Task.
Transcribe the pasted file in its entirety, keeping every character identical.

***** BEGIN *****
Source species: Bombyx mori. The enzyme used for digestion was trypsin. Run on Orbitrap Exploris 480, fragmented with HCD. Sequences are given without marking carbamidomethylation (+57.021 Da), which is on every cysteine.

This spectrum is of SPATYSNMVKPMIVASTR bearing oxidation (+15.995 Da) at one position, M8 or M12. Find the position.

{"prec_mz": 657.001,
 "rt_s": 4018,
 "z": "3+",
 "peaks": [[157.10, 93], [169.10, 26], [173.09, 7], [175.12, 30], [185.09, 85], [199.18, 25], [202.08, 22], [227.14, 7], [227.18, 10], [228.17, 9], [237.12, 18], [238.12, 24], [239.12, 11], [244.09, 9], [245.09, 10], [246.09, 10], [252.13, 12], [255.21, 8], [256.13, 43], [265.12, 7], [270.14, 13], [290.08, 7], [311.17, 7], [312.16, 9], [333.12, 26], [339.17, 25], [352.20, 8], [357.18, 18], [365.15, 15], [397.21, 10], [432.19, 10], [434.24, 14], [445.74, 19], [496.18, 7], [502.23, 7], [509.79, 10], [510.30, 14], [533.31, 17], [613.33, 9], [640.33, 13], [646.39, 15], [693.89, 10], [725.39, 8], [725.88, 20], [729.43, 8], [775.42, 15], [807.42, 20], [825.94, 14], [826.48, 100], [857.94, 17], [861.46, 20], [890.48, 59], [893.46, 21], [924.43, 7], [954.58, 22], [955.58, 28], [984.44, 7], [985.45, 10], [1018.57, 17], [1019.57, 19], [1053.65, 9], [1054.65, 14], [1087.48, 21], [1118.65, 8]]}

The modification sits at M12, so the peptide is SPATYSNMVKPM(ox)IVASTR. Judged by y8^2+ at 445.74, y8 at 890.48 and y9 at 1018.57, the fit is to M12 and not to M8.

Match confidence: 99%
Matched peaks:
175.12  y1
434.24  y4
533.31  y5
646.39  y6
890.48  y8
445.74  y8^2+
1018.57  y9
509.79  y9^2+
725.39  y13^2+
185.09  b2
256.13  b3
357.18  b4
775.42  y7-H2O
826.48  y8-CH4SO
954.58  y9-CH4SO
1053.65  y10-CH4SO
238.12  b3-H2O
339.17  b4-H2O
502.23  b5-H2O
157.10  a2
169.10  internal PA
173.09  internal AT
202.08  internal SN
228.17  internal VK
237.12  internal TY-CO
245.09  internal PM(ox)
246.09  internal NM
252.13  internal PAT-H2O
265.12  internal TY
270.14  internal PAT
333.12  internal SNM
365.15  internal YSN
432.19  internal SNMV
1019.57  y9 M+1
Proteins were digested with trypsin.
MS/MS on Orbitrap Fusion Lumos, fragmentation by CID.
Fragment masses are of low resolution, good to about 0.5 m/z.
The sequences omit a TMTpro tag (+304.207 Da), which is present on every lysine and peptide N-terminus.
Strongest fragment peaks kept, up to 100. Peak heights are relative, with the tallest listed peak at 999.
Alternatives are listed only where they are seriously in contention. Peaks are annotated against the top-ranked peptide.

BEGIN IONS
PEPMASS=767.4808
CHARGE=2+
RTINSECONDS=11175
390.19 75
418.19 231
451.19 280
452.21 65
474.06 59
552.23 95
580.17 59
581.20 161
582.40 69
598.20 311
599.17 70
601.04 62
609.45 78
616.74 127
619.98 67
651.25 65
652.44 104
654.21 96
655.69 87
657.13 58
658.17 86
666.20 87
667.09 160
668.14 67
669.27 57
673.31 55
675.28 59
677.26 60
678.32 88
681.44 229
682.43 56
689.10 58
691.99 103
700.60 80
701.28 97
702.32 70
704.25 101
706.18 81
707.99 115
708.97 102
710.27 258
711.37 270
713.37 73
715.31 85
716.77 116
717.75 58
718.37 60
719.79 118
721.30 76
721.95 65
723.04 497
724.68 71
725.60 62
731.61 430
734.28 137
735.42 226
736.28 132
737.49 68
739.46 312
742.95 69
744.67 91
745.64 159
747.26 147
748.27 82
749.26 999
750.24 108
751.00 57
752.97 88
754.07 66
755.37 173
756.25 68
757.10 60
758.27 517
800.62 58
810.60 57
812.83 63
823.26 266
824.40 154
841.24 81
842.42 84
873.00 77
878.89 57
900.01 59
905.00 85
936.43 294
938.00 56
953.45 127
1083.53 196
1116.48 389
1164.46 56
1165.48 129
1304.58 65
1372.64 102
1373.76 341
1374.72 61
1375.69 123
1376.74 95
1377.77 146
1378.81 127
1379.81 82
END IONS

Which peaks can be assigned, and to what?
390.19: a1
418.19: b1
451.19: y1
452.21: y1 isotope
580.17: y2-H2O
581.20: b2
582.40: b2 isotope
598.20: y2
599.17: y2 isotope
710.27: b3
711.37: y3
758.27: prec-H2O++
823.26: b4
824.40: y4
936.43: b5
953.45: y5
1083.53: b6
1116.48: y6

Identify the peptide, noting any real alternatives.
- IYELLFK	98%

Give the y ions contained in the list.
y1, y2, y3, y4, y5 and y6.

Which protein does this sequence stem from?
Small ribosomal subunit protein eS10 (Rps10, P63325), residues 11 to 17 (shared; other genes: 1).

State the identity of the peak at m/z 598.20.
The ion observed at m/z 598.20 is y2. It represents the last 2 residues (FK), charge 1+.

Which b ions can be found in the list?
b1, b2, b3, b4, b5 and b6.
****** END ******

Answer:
Source species: Bombyx mori. The enzyme used for digestion was trypsin. Run on Orbitrap Exploris 480, fragmented with HCD. Sequences are given without marking carbamidomethylation (+57.021 Da), which is on every cysteine.

This spectrum is of SPATYSNMVKPMIVASTR bearing oxidation (+15.995 Da) at one position, M8 or M12. Find the position.

{"prec_mz": 657.001,
 "rt_s": 4018,
 "z": "3+",
 "peaks": [[157.10, 93], [169.10, 26], [173.09, 7], [175.12, 30], [185.09, 85], [199.18, 25], [202.08, 22], [227.14, 7], [227.18, 10], [228.17, 9], [237.12, 18], [238.12, 24], [239.12, 11], [244.09, 9], [245.09, 10], [246.09, 10], [252.13, 12], [255.21, 8], [256.13, 43], [265.12, 7], [270.14, 13], [290.08, 7], [311.17, 7], [312.16, 9], [333.12, 26], [339.17, 25], [352.20, 8], [357.18, 18], [365.15, 15], [397.21, 10], [432.19, 10], [434.24, 14], [445.74, 19], [496.18, 7], [502.23, 7], [509.79, 10], [510.30, 14], [533.31, 17], [613.33, 9], [640.33, 13], [646.39, 15], [693.89, 10], [725.39, 8], [725.88, 20], [729.43, 8], [775.42, 15], [807.42, 20], [825.94, 14], [826.48, 100], [857.94, 17], [861.46, 20], [890.48, 59], [893.46, 21], [924.43, 7], [954.58, 22], [955.58, 28], [984.44, 7], [985.45, 10], [1018.57, 17], [1019.57, 19], [1053.65, 9], [1054.65, 14], [1087.48, 21], [1118.65, 8]]}

The modification sits at M12, so the peptide is SPATYSNMVKPM(ox)IVASTR. Judged by y8^2+ at 445.74, y8 at 890.48 and y9 at 1018.57, the fit is to M12 and not to M8.

Match confidence: 99%
Matched peaks:
175.12  y1
434.24  y4
533.31  y5
646.39  y6
890.48  y8
445.74  y8^2+
1018.57  y9
509.79  y9^2+
725.39  y13^2+
185.09  b2
256.13  b3
357.18  b4
775.42  y7-H2O
826.48  y8-CH4SO
954.58  y9-CH4SO
1053.65  y10-CH4SO
238.12  b3-H2O
339.17  b4-H2O
502.23  b5-H2O
157.10  a2
169.10  internal PA
173.09  internal AT
202.08  internal SN
228.17  internal VK
237.12  internal TY-CO
245.09  internal PM(ox)
246.09  internal NM
252.13  internal PAT-H2O
265.12  internal TY
270.14  internal PAT
333.12  internal SNM
365.15  internal YSN
432.19  internal SNMV
1019.57  y9 M+1
Proteins were digested with trypsin.
MS/MS on Orbitrap Fusion Lumos, fragmentation by CID.
Fragment masses are of low resolution, good to about 0.5 m/z.
The sequences omit a TMTpro tag (+304.207 Da), which is present on every lysine and peptide N-terminus.
Strongest fragment peaks kept, up to 100. Peak heights are relative, with the tallest listed peak at 999.
Alternatives are listed only where they are seriously in contention. Peaks are annotated against the top-ranked peptide.

BEGIN IONS
PEPMASS=767.4808
CHARGE=2+
RTINSECONDS=11175
390.19 75
418.19 231
451.19 280
452.21 65
474.06 59
552.23 95
580.17 59
581.20 161
582.40 69
598.20 311
599.17 70
601.04 62
609.45 78
616.74 127
619.98 67
651.25 65
652.44 104
654.21 96
655.69 87
657.13 58
658.17 86
666.20 87
667.09 160
668.14 67
669.27 57
673.31 55
675.28 59
677.26 60
678.32 88
681.44 229
682.43 56
689.10 58
691.99 103
700.60 80
701.28 97
702.32 70
704.25 101
706.18 81
707.99 115
708.97 102
710.27 258
711.37 270
713.37 73
715.31 85
716.77 116
717.75 58
718.37 60
719.79 118
721.30 76
721.95 65
723.04 497
724.68 71
725.60 62
731.61 430
734.28 137
735.42 226
736.28 132
737.49 68
739.46 312
742.95 69
744.67 91
745.64 159
747.26 147
748.27 82
749.26 999
750.24 108
751.00 57
752.97 88
754.07 66
755.37 173
756.25 68
757.10 60
758.27 517
800.62 58
810.60 57
812.83 63
823.26 266
824.40 154
841.24 81
842.42 84
873.00 77
878.89 57
900.01 59
905.00 85
936.43 294
938.00 56
953.45 127
1083.53 196
1116.48 389
1164.46 56
1165.48 129
1304.58 65
1372.64 102
1373.76 341
1374.72 61
1375.69 123
1376.74 95
1377.77 146
1378.81 127
1379.81 82
END IONS

Which peaks can be assigned, and to what?
390.19: a1
418.19: b1
451.19: y1
452.21: y1 isotope
580.17: y2-H2O
581.20: b2
582.40: b2 isotope
598.20: y2
599.17: y2 isotope
710.27: b3
711.37: y3
758.27: prec-H2O++
823.26: b4
824.40: y4
936.43: b5
953.45: y5
1083.53: b6
1116.48: y6

Identify the peptide, noting any real alternatives.
- IYELLFK	98%

Give the y ions contained in the list.
y1, y2, y3, y4, y5 and y6.

Which protein does this sequence stem from?
Small ribosomal subunit protein eS10 (Rps10, P63325), residues 11 to 17 (shared; other genes: 1).

State the identity of the peak at m/z 598.20.
The ion observed at m/z 598.20 is y2. It represents the last 2 residues (FK), charge 1+.

Which b ions can be found in the list?
b1, b2, b3, b4, b5 and b6.